The curious collection of a slightly mad scientist
When Tony Garchinski heard a loud crash just after 9 p.m. on Friday, September 25 he didn’t think much of it. That is, until he awoke the next morning to find the windshield of his mom’s Nissan Pathfinder with a huge crack in it. Making note of the ‘unusual’ rocks he later found on the car’s hood, Garchinski chalked the incident up to vandalism and filed a police report.
It wasn’t until two weeks later that his mother, Yvonne Garchinski, heard media reports that researchers from The University of Western Ontario were searching West Grimsby, Ont. for possible fragments of a freshly fallen meteorite. The Garchinskis realized who the real culprit was in the case of the broken windshield — or more specifically, what.
The ‘what’ was a 46-gram (approx. the size of a golf ball) completely fusion-crusted (melted exterior) fragment of an ‘ordinary chondrite’ meteorite. Chondrites are arguably the most important type of meteorite because they are the least processed of meteorites and provide a window into the material which formed the early solar system.
The meteorite is estimated to be 4.6 billion years old.
Western Associate Professor Peter Brown, an expert in the study of meteors and meteorite falls, and Phil McCausland, a postdoctoral fellow at Western’s Centre for Planetary Science & Exploration, presented the found meteorite to the media today at the Garchinski home in Grimsby, with the family on hand to tell their remarkable story.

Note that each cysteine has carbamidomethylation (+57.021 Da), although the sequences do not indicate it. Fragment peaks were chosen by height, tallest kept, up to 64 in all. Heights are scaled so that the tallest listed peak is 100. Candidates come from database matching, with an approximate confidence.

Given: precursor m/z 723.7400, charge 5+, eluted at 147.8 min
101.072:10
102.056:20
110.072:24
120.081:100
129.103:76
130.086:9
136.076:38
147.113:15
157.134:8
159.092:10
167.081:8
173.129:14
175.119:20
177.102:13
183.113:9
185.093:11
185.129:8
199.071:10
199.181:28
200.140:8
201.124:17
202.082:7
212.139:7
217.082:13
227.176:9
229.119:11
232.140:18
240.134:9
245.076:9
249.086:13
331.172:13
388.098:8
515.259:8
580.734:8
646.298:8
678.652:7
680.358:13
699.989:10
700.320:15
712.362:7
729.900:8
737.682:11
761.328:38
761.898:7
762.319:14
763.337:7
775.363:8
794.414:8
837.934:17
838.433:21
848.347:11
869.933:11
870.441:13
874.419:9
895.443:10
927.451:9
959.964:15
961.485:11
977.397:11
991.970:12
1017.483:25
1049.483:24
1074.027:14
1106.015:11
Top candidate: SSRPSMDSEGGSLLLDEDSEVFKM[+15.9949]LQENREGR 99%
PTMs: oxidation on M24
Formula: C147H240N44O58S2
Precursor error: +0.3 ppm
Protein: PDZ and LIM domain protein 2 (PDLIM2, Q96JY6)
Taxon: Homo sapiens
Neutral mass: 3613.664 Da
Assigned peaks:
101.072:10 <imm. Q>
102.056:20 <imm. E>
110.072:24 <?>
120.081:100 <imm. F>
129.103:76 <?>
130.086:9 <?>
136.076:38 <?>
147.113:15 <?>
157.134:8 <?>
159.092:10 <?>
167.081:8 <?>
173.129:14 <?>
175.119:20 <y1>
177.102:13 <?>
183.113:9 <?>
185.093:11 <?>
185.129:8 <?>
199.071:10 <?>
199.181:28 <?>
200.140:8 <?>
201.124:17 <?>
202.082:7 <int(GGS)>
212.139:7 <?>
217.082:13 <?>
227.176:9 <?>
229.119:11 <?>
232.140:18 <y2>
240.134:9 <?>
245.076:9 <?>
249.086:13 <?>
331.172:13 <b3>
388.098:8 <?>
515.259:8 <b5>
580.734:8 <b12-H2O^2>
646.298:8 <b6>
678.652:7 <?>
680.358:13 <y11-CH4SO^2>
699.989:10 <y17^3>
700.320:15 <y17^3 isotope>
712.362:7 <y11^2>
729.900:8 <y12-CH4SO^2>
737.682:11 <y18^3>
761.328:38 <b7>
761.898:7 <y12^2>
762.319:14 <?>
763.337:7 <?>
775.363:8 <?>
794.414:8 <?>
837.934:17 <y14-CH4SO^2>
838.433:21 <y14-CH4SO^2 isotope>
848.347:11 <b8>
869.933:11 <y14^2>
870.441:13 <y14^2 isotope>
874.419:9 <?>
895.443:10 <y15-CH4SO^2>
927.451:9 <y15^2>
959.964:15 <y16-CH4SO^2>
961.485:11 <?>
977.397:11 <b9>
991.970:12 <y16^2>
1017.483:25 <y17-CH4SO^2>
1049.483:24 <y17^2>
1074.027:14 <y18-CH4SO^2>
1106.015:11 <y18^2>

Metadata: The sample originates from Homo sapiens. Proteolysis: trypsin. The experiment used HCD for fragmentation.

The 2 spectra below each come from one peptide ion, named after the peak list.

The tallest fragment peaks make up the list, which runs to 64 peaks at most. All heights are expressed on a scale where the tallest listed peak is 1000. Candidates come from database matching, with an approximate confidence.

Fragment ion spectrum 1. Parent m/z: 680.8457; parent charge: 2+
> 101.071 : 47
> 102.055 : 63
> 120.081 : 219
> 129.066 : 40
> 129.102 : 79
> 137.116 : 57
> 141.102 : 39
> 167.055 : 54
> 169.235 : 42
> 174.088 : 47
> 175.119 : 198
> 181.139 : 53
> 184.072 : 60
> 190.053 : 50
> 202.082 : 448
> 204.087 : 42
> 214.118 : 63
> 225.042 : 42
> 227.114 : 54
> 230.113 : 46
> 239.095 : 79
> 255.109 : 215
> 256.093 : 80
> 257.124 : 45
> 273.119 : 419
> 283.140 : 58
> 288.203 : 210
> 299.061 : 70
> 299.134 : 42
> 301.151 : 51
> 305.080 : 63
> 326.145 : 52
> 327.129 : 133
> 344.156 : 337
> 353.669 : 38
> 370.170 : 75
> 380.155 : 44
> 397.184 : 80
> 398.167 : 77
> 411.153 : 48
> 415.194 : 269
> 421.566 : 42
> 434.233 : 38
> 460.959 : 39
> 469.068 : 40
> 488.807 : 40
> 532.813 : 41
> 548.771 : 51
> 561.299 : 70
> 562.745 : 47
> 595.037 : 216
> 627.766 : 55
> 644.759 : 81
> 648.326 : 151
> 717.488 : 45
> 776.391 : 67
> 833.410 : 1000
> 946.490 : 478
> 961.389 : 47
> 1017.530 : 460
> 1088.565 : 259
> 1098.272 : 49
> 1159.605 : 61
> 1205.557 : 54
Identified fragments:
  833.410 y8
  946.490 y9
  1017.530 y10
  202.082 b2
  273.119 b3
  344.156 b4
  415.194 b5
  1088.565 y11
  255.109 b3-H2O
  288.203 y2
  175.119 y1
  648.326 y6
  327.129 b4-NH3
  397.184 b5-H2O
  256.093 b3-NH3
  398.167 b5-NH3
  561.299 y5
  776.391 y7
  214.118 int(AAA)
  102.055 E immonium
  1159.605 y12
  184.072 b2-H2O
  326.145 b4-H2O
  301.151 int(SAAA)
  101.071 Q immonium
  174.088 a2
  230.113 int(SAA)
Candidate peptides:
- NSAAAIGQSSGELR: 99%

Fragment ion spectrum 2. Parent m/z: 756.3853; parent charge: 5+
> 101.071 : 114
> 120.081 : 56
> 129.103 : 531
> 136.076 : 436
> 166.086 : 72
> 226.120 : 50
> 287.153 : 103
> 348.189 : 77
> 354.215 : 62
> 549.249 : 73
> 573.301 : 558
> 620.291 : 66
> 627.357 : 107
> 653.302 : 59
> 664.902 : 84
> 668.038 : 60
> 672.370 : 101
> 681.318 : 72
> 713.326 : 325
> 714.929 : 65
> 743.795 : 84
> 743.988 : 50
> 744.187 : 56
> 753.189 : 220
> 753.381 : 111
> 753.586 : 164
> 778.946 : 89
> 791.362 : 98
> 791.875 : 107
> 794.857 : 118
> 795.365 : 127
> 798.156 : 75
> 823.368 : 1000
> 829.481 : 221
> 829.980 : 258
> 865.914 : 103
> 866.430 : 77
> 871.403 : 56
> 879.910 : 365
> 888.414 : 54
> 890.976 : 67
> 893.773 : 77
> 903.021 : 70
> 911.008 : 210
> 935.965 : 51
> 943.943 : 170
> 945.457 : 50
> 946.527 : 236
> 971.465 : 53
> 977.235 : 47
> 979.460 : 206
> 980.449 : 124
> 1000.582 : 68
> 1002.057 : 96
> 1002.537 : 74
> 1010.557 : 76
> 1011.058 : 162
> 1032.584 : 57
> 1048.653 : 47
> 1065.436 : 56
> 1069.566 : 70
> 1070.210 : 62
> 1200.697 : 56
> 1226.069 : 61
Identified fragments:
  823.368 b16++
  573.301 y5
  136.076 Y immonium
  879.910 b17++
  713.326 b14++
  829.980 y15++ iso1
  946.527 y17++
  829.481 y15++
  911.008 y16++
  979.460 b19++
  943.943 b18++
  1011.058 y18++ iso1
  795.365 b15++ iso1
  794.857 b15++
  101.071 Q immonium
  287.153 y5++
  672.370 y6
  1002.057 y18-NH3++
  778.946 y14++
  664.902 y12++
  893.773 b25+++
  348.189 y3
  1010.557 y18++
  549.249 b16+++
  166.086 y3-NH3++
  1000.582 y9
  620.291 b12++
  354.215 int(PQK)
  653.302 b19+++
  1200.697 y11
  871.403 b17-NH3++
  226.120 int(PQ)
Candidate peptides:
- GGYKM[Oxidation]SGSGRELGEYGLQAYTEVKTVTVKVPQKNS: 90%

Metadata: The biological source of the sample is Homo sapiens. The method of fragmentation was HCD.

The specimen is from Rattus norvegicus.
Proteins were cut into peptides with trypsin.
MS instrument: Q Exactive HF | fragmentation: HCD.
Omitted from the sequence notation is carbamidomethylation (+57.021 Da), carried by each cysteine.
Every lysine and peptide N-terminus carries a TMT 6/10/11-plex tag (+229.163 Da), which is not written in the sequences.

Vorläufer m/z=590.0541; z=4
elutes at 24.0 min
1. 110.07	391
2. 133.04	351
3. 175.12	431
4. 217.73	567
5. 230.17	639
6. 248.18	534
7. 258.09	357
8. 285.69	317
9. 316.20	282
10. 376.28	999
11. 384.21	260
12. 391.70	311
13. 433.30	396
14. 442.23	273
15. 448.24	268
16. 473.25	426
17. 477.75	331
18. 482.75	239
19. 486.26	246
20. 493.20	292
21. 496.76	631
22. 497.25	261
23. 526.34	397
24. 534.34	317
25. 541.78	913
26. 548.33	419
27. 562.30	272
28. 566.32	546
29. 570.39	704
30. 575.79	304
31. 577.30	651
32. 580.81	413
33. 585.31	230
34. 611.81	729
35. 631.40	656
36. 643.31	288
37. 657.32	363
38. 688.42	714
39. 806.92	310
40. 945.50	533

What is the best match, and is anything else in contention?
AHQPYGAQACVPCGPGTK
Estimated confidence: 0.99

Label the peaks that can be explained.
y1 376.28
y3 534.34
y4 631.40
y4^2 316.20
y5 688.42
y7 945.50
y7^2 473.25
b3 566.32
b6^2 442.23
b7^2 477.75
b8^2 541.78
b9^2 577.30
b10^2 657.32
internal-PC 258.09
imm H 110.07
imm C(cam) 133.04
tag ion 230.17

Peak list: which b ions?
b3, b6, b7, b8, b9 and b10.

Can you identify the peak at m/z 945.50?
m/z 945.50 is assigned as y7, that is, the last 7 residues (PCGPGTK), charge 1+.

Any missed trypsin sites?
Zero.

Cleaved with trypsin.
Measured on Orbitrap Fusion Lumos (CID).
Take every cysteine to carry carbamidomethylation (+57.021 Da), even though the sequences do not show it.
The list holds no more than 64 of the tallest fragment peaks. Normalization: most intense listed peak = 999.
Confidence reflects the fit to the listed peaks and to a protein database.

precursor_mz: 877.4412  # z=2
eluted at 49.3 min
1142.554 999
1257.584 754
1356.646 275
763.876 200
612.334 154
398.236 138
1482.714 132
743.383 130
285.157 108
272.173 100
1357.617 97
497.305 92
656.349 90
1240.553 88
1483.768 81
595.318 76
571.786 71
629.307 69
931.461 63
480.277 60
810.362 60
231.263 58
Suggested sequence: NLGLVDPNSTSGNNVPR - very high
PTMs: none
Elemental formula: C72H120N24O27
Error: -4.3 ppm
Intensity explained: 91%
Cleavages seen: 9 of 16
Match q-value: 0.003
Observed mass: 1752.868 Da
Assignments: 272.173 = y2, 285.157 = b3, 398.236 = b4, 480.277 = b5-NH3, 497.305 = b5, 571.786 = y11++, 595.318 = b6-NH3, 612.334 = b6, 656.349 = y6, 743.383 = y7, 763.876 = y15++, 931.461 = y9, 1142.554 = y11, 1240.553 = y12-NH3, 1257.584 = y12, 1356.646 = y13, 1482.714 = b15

McCausland has been leading the university’s ground search since seven ‘all-sky’ cameras of Western’s Southern Ontario Meteor Network (SOMN) captured rare video footage of the meteor event on September 25.
“Having both the video and the sample is golden because we get the dynamic information and the orbital direction from the video, and by having recovered material on the ground, we can complete the picture. We can take a rock that we now have in hand and we can study it in the best laboratories in the world and we can put it back into its solar system context. We can put it back into where it came from,” explains McCausland. “In all of history, only about a dozen meteorite falls have that kind of record.”
Brown says, “Scientifically, it’s equivalent to a sample return mission, which is sending a spacecraft out to a known location in the solar system and bringing back a sample. In this case though, the sample comes to us. We don’t have to spend huge sums of money to send a spacecraft to get the sample.
“We’ve worked out the orbit, where it came from, so it becomes a material within context. It’s like a geologist who can pick up a rock which may be interesting, but if you know where it came from, that context, it means so much more.
– via eurekaalert